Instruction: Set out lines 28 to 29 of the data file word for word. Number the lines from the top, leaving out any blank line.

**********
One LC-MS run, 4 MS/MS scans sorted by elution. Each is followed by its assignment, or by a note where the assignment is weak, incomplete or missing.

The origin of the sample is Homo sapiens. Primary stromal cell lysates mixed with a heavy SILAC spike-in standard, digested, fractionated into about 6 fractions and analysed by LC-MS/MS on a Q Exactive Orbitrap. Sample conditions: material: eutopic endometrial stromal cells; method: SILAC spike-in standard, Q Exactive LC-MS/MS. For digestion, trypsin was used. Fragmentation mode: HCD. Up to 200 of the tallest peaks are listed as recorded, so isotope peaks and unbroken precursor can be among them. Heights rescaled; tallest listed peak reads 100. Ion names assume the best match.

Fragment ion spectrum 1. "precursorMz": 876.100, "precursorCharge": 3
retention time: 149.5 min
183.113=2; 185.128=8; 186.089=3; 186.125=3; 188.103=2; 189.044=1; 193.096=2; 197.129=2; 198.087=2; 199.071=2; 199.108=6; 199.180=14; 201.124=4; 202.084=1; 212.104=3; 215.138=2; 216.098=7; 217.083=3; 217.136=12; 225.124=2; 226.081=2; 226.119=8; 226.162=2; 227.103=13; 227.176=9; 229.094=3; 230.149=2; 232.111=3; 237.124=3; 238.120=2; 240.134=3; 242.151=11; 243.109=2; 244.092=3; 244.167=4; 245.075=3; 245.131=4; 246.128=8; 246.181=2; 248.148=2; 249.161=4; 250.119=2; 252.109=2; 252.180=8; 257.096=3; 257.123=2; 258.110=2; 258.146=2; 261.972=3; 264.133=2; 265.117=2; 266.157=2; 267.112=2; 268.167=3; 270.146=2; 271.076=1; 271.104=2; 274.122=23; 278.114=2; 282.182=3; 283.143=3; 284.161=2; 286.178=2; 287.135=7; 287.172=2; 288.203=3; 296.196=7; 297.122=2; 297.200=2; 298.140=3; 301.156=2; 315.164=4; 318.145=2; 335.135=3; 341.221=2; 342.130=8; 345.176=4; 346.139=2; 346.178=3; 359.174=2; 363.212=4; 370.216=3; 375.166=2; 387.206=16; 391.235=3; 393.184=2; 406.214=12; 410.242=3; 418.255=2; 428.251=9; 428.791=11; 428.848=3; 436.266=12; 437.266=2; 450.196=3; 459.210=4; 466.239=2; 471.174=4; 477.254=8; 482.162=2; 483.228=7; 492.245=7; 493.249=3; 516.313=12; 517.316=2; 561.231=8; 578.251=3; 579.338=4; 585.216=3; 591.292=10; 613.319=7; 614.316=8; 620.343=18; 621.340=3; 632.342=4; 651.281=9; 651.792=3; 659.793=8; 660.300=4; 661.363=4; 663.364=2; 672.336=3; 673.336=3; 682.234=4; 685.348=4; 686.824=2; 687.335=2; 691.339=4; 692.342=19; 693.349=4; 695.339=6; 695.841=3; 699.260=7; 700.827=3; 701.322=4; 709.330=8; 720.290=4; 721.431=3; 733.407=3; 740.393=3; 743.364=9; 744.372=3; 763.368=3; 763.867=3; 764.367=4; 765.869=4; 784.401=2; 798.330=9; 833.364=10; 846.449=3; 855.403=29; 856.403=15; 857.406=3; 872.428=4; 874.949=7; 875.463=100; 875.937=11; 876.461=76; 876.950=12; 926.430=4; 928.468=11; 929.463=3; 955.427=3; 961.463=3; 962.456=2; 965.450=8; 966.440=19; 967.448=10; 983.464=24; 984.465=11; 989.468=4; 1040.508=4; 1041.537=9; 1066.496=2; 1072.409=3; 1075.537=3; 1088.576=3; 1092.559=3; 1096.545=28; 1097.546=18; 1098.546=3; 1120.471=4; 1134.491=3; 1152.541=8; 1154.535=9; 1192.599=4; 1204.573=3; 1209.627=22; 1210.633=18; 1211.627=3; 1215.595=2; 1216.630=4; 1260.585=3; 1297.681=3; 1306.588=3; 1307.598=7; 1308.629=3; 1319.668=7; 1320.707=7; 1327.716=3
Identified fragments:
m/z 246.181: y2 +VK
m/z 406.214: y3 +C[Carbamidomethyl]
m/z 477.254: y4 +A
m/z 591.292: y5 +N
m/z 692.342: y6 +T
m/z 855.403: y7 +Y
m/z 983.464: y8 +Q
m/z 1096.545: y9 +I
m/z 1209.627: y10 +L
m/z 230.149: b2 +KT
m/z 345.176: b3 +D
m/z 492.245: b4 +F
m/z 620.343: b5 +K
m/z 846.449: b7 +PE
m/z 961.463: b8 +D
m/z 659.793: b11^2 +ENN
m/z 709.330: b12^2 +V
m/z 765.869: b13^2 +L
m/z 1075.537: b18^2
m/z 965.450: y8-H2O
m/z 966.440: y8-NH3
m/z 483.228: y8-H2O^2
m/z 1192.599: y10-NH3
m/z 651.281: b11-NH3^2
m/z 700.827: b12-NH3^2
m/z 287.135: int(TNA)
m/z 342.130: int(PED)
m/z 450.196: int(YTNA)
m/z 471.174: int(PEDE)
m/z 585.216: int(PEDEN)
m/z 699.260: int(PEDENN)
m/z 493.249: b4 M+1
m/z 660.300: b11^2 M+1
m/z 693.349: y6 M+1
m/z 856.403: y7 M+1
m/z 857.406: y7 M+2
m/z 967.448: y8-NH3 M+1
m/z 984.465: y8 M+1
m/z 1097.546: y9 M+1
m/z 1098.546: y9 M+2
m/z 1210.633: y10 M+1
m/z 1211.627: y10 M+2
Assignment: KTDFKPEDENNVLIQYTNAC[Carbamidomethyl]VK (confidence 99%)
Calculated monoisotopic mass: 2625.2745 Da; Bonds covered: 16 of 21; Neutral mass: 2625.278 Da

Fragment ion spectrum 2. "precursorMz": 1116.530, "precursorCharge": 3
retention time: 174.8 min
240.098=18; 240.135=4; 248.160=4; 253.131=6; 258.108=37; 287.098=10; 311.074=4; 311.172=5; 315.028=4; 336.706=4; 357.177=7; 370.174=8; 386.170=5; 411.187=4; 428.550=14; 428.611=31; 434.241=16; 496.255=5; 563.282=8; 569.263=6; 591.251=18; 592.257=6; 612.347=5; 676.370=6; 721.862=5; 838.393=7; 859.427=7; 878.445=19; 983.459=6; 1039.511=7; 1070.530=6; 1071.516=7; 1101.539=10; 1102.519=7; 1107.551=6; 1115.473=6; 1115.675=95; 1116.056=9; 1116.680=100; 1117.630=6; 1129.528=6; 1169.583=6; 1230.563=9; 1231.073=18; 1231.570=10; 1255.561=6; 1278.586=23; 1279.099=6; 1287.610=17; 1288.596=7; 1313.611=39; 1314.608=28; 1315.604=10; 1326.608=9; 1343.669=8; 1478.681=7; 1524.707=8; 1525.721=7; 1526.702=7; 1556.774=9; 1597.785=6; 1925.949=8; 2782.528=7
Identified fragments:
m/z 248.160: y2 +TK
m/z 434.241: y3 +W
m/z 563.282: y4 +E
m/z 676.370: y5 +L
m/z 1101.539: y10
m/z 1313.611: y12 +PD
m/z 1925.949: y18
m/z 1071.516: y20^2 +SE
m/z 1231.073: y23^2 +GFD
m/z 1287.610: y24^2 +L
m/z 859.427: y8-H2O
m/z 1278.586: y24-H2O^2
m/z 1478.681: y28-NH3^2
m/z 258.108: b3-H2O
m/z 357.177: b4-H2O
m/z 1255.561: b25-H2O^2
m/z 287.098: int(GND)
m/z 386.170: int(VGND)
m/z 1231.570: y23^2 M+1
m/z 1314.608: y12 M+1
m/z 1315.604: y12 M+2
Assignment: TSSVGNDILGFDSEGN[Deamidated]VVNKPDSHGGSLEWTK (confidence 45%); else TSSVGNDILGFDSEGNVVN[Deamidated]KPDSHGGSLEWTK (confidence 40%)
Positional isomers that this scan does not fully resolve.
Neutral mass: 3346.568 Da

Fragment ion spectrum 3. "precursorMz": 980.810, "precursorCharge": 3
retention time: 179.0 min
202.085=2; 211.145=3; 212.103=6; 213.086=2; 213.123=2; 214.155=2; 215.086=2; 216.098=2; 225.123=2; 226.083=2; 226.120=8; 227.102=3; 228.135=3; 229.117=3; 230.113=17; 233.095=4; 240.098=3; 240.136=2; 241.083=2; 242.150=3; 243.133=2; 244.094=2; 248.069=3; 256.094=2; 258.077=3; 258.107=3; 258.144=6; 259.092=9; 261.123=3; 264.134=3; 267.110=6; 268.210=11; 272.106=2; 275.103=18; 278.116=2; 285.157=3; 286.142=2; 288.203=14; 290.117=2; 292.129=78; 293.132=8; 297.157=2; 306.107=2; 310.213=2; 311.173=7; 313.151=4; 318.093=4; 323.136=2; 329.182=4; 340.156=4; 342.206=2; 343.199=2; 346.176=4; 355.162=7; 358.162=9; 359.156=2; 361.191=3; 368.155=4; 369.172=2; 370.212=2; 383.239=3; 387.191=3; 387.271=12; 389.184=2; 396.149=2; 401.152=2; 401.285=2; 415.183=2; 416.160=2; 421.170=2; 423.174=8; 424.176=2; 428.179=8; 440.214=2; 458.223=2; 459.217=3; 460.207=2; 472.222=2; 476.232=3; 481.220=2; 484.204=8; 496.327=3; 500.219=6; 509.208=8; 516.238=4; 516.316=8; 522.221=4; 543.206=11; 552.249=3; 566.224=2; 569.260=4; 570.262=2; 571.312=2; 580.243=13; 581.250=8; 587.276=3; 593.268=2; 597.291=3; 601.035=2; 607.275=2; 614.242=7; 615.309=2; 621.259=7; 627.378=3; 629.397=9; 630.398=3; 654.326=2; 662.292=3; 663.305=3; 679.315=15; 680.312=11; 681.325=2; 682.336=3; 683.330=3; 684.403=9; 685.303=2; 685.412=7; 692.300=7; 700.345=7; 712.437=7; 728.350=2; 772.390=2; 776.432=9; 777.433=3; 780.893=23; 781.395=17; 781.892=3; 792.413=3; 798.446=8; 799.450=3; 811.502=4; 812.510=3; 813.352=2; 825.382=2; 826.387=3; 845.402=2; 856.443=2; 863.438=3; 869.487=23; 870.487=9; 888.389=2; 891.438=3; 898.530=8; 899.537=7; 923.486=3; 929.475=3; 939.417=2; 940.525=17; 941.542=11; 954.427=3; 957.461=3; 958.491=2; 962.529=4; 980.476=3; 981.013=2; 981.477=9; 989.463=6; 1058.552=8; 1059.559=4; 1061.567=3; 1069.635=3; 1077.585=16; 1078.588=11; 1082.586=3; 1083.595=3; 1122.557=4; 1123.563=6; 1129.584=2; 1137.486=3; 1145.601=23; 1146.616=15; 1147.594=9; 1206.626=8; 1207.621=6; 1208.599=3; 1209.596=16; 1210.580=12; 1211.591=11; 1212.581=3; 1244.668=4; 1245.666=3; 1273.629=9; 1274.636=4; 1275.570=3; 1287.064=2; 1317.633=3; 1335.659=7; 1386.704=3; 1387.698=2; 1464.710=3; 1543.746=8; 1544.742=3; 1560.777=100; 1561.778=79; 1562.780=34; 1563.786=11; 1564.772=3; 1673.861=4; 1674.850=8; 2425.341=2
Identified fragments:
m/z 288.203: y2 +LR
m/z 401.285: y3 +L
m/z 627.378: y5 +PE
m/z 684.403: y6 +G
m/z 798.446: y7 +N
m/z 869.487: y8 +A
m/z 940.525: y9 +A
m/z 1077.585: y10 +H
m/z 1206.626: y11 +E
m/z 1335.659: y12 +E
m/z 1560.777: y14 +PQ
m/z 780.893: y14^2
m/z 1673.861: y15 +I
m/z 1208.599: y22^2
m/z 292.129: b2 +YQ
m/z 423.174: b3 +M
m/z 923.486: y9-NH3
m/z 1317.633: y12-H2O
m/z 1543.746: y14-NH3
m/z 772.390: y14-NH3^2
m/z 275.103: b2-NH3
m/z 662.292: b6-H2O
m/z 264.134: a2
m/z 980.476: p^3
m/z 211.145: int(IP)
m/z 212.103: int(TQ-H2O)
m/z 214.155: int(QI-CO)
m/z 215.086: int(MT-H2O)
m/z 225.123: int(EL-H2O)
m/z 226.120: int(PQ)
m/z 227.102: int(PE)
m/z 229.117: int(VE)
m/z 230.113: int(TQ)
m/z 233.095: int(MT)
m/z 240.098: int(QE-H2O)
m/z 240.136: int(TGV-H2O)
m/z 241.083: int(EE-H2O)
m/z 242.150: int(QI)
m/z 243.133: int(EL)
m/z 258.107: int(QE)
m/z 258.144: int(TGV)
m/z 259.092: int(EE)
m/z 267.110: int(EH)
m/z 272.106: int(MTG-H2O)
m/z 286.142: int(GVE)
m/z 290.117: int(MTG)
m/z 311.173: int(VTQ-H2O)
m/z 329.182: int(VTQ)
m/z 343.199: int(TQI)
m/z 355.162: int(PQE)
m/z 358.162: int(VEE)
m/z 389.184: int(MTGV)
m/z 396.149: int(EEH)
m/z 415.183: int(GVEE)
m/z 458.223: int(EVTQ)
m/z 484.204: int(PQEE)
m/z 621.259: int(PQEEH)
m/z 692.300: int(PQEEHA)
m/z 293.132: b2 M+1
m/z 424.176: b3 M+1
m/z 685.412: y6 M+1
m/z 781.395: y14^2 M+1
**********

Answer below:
m/z 483.228: y8-H2O^2
m/z 1192.599: y10-NH3